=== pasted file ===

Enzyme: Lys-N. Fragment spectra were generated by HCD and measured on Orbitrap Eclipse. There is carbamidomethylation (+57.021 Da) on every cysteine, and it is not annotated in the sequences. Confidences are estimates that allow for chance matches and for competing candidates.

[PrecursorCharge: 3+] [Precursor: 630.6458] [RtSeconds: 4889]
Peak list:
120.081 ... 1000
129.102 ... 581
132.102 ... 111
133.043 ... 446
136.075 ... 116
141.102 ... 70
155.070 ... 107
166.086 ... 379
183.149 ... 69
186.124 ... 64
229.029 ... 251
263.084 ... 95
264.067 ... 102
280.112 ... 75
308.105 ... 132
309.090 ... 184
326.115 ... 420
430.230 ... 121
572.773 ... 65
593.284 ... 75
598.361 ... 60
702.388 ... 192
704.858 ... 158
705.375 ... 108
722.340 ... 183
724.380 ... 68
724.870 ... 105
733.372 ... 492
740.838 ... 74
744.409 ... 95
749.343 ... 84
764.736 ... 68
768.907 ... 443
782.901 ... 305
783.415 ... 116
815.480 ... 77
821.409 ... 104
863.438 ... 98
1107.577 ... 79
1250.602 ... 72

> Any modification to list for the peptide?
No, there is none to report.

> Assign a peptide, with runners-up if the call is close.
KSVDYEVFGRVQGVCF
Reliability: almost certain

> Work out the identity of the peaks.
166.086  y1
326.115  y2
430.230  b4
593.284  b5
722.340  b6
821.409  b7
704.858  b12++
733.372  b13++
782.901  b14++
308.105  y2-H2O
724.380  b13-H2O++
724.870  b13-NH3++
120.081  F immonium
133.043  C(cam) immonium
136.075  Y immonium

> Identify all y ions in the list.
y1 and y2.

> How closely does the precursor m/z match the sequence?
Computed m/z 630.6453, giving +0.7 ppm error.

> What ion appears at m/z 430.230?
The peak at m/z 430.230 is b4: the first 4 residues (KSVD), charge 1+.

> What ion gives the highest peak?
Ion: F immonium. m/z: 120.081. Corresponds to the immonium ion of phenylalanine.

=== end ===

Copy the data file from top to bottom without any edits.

Enzyme: Lys-N. Fragment spectra were generated by HCD and measured on Orbitrap Eclipse. There is carbamidomethylation (+57.021 Da) on every cysteine, and it is not annotated in the sequences. Confidences are estimates that allow for chance matches and for competing candidates.

[PrecursorCharge: 3+] [Precursor: 630.6458] [RtSeconds: 4889]
Peak list:
120.081 ... 1000
129.102 ... 581
132.102 ... 111
133.043 ... 446
136.075 ... 116
141.102 ... 70
155.070 ... 107
166.086 ... 379
183.149 ... 69
186.124 ... 64
229.029 ... 251
263.084 ... 95
264.067 ... 102
280.112 ... 75
308.105 ... 132
309.090 ... 184
326.115 ... 420
430.230 ... 121
572.773 ... 65
593.284 ... 75
598.361 ... 60
702.388 ... 192
704.858 ... 158
705.375 ... 108
722.340 ... 183
724.380 ... 68
724.870 ... 105
733.372 ... 492
740.838 ... 74
744.409 ... 95
749.343 ... 84
764.736 ... 68
768.907 ... 443
782.901 ... 305
783.415 ... 116
815.480 ... 77
821.409 ... 104
863.438 ... 98
1107.577 ... 79
1250.602 ... 72

> Any modification to list for the peptide?
No, there is none to report.

> Assign a peptide, with runners-up if the call is close.
KSVDYEVFGRVQGVCF
Reliability: almost certain

> Work out the identity of the peaks.
166.086  y1
326.115  y2
430.230  b4
593.284  b5
722.340  b6
821.409  b7
704.858  b12++
733.372  b13++
782.901  b14++
308.105  y2-H2O
724.380  b13-H2O++
724.870  b13-NH3++
120.081  F immonium
133.043  C(cam) immonium
136.075  Y immonium

> Identify all y ions in the list.
y1 and y2.

> How closely does the precursor m/z match the sequence?
Computed m/z 630.6453, giving +0.7 ppm error.

> What ion appears at m/z 430.230?
The peak at m/z 430.230 is b4: the first 4 residues (KSVD), charge 1+.

> What ion gives the highest peak?
Ion: F immonium. m/z: 120.081. Corresponds to the immonium ion of phenylalanine.